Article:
Pina IL, Apstein CS, Balady GJ, Belardinelli R, Chaitman BR, Duscha BD: Exercise and heart failure. A statement from the american heart association committee on exercise, rehabilitation, and prevention. Circulation. 2003, 107: 1210-1225. 10.1161/01.CIR.0000055013.92097.40.
Dickstein K, Cohen-Solal A, Filippatos G, McMurray JJ, Ponikowski P, Poole-Wilson PA, Strömberg A, van Veldhuisen DJ, Atar D, Hoes AW, Keren A, Mebazaa A, Nieminen M, Priori SG, Swedberg K, ESC Committee for Practice Guidelines (CPG): ESC Guidelines for the diagnosis and treatment of acute and chronic heart failure 2008: the Task Force for the Diagnosis and Treatment of Acute and Chronic Heart Failure 2008 of the European Society of Cardiology. Developed in collaboration with the Heart Failure Association of the ESC (HFA) and endorsed by the European Society of Intensive Care Medicine (ESICM). Eur Heart J. 2008, 29: 2388-2442.
Carvalho VO, Ciolac EG, Guimarães GV, Bocchi EA: Effect of exercise training on 24-hour ambulatory blood pressure monitoring in heart failure patients. Congest Heart Fail. 2009, 15: 1-5. 10.1111/j.1751-7133.2008.00037.x.
Belardinelli R, Giorgiou D, Cianci G, Purcaro A: Randomized, controlled trial of long-term moderate exercise training in chronic heart failure: Effects on functional capacity, quality of life, and clinical outcome. Circulation. 1999, 99: 1173-1182. 10.1161/01.CIR.99.9.1173.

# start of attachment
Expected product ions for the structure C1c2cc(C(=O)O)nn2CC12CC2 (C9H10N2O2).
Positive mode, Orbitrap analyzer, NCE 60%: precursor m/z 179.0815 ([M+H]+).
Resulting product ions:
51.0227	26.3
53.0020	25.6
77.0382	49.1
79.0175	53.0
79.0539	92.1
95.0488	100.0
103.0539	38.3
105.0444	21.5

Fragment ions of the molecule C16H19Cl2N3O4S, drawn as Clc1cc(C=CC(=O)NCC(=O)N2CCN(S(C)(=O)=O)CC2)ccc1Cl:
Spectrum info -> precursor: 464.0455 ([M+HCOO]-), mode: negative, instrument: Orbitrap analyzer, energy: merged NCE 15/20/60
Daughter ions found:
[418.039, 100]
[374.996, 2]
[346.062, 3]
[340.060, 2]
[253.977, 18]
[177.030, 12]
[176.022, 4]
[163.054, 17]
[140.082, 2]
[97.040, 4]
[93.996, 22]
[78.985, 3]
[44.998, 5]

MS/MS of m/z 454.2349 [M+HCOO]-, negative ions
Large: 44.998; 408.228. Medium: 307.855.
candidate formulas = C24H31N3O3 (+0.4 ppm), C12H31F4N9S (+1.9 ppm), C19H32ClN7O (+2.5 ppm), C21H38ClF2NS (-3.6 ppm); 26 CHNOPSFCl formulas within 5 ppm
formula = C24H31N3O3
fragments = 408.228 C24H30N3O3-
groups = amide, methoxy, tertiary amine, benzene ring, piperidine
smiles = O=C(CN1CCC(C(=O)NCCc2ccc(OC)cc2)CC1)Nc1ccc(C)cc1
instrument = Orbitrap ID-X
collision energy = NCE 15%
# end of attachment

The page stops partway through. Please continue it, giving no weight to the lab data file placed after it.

Hainaut K, Duchateau J: Neuromuscular electrical stimulation and voluntary exercise. Sports Med. 1992, 14: 100-113. 10.2165/00007256-199214020-00003.
Vaquero AF, Chicharro JL, Gil L: Effects of muscle electrical stimulation on peak VO2 in cardiac transplant patients. Int J Sports Med. 1998, 19: 317-322. 10.1055/s-2007-971924.
Quittan M, Sochor A, Wiesinger GF: Strength improvement of knee extensor muscles in patients with chronic heart failure by neuromuscular electrical stimulation. Artif Organs. 1999, 23: 432-435. 10.1046/j.1525-1594.1999.06372.x.
Smart NA, Dieberg G, Giallauria F: Functional electrical stimulation for chronic heart failure: A meta-analysis. Int J Cardiol. 2012, [Epub ahead of print]
Statement ATS: Guidelines for the six-minute walk test. Am J Respir Crit Care Med. 2002, 166: 111-117.
Bittencourt HS, Rodrigues Junior Ede S, Cruz CG, Mezzani A, Reis FJ, Carvalho VO: Neuromuscular electrical stimulation in a patient with chronic heart failure due to chagas disease: a case report. Clinics (Sao Paulo). 2011, 66: 927-928. 10.1590/S1807-59322011000500036.
Nuhr MJ, Pette D, Berger R, Quittan M, Crevenna R, Huelsman M, Wiesinger GF, Moser P, Fialka-Moser V, Pacher R: Beneficial effects of chronic low-frequency stimulation of thigh muscles in patients with advanced chronic heart failure. Eur Heart J. 2004, 25: 136-143. 10.1016/j.ehj.2003.09.027.
Karavidas A, Parissis J, Arapi S, Farmakis D, Korres D, Nikolaou M, Fotiadis J, Potamitis N, Driva X, Paraskevaidis I, Matsakas E, Filippatos G, Kremastinos DT: Effects of functional electrical stimulation on quality of life and emotional stress in patients with chronic heart failure secondary to ischaemic or idiopathic dilated cardiomyopathy: a randomised, placebo-controlled trial. Eur J Heart Fail. 2008, 10: 709-713. 10.1016/j.ejheart.2008.05.014.
The authors have no conflict of interest to disclose.